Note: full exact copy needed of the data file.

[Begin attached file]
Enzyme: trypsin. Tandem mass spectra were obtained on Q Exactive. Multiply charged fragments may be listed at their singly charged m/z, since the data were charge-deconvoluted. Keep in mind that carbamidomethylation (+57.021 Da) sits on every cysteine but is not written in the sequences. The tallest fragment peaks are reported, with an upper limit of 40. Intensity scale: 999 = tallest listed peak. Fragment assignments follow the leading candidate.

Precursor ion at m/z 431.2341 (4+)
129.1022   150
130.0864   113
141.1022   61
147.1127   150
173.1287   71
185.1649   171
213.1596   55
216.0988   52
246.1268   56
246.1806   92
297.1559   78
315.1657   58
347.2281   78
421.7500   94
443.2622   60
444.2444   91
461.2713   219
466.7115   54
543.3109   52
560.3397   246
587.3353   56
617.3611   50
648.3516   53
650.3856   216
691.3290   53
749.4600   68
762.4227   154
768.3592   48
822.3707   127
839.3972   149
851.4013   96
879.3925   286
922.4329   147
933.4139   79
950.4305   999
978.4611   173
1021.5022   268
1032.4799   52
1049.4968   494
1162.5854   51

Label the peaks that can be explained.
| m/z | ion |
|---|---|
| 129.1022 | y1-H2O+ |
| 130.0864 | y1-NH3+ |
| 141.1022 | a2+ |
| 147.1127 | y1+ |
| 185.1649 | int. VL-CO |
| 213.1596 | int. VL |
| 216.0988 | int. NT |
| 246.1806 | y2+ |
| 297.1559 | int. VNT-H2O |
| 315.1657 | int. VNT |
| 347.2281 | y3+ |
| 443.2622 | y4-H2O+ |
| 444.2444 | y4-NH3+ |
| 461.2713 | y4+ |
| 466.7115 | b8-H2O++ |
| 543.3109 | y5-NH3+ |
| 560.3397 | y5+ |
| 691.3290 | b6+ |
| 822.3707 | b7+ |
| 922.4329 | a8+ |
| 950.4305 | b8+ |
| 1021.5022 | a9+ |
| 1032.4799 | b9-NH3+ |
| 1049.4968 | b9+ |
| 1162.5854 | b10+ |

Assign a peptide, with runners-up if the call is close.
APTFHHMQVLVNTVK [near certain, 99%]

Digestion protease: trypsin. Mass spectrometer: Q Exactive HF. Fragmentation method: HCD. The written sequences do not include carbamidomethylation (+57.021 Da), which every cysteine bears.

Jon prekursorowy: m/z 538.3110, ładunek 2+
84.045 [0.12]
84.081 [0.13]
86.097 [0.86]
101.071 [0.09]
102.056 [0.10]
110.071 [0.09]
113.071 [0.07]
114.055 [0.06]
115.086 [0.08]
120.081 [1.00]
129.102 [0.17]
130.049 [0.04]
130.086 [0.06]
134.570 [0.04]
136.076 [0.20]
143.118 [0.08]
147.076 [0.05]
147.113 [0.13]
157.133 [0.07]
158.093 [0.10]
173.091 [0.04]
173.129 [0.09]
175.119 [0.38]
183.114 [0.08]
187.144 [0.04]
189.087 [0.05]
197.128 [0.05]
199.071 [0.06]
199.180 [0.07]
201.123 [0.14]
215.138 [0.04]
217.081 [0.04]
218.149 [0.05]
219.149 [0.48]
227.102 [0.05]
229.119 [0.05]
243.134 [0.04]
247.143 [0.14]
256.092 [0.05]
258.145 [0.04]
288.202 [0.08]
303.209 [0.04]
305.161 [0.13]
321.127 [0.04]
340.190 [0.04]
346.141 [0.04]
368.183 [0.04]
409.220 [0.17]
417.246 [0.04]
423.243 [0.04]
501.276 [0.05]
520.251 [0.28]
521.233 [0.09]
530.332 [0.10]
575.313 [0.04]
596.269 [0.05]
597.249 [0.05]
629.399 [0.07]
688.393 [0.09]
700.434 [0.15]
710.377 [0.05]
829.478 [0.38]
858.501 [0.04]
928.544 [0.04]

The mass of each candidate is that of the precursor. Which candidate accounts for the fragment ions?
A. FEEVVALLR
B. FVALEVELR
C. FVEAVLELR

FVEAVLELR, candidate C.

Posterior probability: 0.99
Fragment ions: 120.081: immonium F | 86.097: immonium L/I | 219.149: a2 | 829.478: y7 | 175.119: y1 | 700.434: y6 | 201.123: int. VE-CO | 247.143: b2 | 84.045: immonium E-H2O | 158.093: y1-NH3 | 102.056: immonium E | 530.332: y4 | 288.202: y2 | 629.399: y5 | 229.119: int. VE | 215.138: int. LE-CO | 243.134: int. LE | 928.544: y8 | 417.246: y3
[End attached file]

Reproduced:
Enzyme: trypsin. Tandem mass spectra were obtained on Q Exactive. Multiply charged fragments may be listed at their singly charged m/z, since the data were charge-deconvoluted. Keep in mind that carbamidomethylation (+57.021 Da) sits on every cysteine but is not written in the sequences. The tallest fragment peaks are reported, with an upper limit of 40. Intensity scale: 999 = tallest listed peak. Fragment assignments follow the leading candidate.

Precursor ion at m/z 431.2341 (4+)
129.1022   150
130.0864   113
141.1022   61
147.1127   150
173.1287   71
185.1649   171
213.1596   55
216.0988   52
246.1268   56
246.1806   92
297.1559   78
315.1657   58
347.2281   78
421.7500   94
443.2622   60
444.2444   91
461.2713   219
466.7115   54
543.3109   52
560.3397   246
587.3353   56
617.3611   50
648.3516   53
650.3856   216
691.3290   53
749.4600   68
762.4227   154
768.3592   48
822.3707   127
839.3972   149
851.4013   96
879.3925   286
922.4329   147
933.4139   79
950.4305   999
978.4611   173
1021.5022   268
1032.4799   52
1049.4968   494
1162.5854   51

Label the peaks that can be explained.
| m/z | ion |
|---|---|
| 129.1022 | y1-H2O+ |
| 130.0864 | y1-NH3+ |
| 141.1022 | a2+ |
| 147.1127 | y1+ |
| 185.1649 | int. VL-CO |
| 213.1596 | int. VL |
| 216.0988 | int. NT |
| 246.1806 | y2+ |
| 297.1559 | int. VNT-H2O |
| 315.1657 | int. VNT |
| 347.2281 | y3+ |
| 443.2622 | y4-H2O+ |
| 444.2444 | y4-NH3+ |
| 461.2713 | y4+ |
| 466.7115 | b8-H2O++ |
| 543.3109 | y5-NH3+ |
| 560.3397 | y5+ |
| 691.3290 | b6+ |
| 822.3707 | b7+ |
| 922.4329 | a8+ |
| 950.4305 | b8+ |
| 1021.5022 | a9+ |
| 1032.4799 | b9-NH3+ |
| 1049.4968 | b9+ |
| 1162.5854 | b10+ |

Assign a peptide, with runners-up if the call is close.
APTFHHMQVLVNTVK [near certain, 99%]

Digestion protease: trypsin. Mass spectrometer: Q Exactive HF. Fragmentation method: HCD. The written sequences do not include carbamidomethylation (+57.021 Da), which every cysteine bears.

Jon prekursorowy: m/z 538.3110, ładunek 2+
84.045 [0.12]
84.081 [0.13]
86.097 [0.86]
101.071 [0.09]
102.056 [0.10]
110.071 [0.09]
113.071 [0.07]
114.055 [0.06]
115.086 [0.08]
120.081 [1.00]
129.102 [0.17]
130.049 [0.04]
130.086 [0.06]
134.570 [0.04]
136.076 [0.20]
143.118 [0.08]
147.076 [0.05]
147.113 [0.13]
157.133 [0.07]
158.093 [0.10]
173.091 [0.04]
173.129 [0.09]
175.119 [0.38]
183.114 [0.08]
187.144 [0.04]
189.087 [0.05]
197.128 [0.05]
199.071 [0.06]
199.180 [0.07]
201.123 [0.14]
215.138 [0.04]
217.081 [0.04]
218.149 [0.05]
219.149 [0.48]
227.102 [0.05]
229.119 [0.05]
243.134 [0.04]
247.143 [0.14]
256.092 [0.05]
258.145 [0.04]
288.202 [0.08]
303.209 [0.04]
305.161 [0.13]
321.127 [0.04]
340.190 [0.04]
346.141 [0.04]
368.183 [0.04]
409.220 [0.17]
417.246 [0.04]
423.243 [0.04]
501.276 [0.05]
520.251 [0.28]
521.233 [0.09]
530.332 [0.10]
575.313 [0.04]
596.269 [0.05]
597.249 [0.05]
629.399 [0.07]
688.393 [0.09]
700.434 [0.15]
710.377 [0.05]
829.478 [0.38]
858.501 [0.04]
928.544 [0.04]

The mass of each candidate is that of the precursor. Which candidate accounts for the fragment ions?
A. FEEVVALLR
B. FVALEVELR
C. FVEAVLELR

FVEAVLELR, candidate C.

Posterior probability: 0.99
Fragment ions: 120.081: immonium F | 86.097: immonium L/I | 219.149: a2 | 829.478: y7 | 175.119: y1 | 700.434: y6 | 201.123: int. VE-CO | 247.143: b2 | 84.045: immonium E-H2O | 158.093: y1-NH3 | 102.056: immonium E | 530.332: y4 | 288.202: y2 | 629.399: y5 | 229.119: int. VE | 215.138: int. LE-CO | 243.134: int. LE | 928.544: y8 | 417.246: y3